That lines up more cleanly for business school admissions. Instead of the golden road to your goal, you’ve created the silver road once again. It’s a small thing but you could sharpen this up by saying you want to work for an educational consulting company, particularly one that helps schools adapt leading technology, with a long-term goal of becoming a leader in the educational consulting business or for a edtech company and then you should cite a few examples. It just makes you sound serious, given your background.

Let me just take a slight detour here and point out that one of the greatest research tools for applying to business school is Google. People think they are beyond it. If you went to Google and searched for leading edtech companies the first page would list a lot of companies. If you just read about those companies for an hour, you would educate yourself with the lingo and what is going on in the industry.

One of the things adcoms are concerned about is whether they can get you a job. That’s why your goals are an important part of your application story. Schools don’t want unemployed people hanging around. It looks bad on their rankings. The number of people employed after three months is a key stat on the rankings.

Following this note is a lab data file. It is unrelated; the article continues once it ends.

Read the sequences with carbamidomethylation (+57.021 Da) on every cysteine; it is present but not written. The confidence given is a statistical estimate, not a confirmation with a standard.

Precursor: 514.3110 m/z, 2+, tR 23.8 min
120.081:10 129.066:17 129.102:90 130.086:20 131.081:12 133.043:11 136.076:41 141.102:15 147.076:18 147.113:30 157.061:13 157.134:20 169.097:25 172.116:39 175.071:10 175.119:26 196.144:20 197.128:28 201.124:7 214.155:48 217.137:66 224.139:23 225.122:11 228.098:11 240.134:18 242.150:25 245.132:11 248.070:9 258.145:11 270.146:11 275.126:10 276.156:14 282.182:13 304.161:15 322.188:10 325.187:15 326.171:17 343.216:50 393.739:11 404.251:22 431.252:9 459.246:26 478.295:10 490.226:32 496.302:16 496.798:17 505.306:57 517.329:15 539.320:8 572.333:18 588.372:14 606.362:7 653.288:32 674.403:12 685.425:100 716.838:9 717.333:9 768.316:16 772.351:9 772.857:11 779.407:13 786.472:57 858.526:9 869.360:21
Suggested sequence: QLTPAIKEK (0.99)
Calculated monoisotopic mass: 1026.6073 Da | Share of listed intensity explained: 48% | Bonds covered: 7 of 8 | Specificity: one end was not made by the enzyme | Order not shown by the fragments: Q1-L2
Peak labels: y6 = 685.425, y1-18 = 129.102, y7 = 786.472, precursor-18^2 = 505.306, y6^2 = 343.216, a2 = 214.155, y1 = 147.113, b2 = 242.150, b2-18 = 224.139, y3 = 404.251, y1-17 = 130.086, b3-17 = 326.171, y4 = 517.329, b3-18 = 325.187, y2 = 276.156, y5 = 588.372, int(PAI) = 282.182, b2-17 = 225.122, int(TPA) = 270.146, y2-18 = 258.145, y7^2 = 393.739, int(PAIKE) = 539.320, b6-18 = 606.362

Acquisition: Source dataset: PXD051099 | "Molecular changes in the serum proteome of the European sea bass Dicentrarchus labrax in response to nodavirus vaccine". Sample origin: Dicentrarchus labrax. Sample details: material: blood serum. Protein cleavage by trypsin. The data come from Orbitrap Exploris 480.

Your school choice is quite good. Let’s start with the preppy archipelago. As a NESCAC person who did TFA and now healthcare tech, that’s a vision. Tuck, Fuqua and Darden are perfect schools for you. I think you are their type. The feeder schools to Tuck are dominated by small elite liberal arts schools in New England.

Columbia might just reject you on the GMAT. If they are going to take a hit on a 700 GMAT, they just might take someone else. Your odds at Berkeley are low because you’re not from there and I don’t see it as a match. If you really want to go there, you need to go out there and lobby them. Stern is in New York and you work in New York, plus NYU has a big ed school so it could be a good choice and your chances there could be 30% to 35%.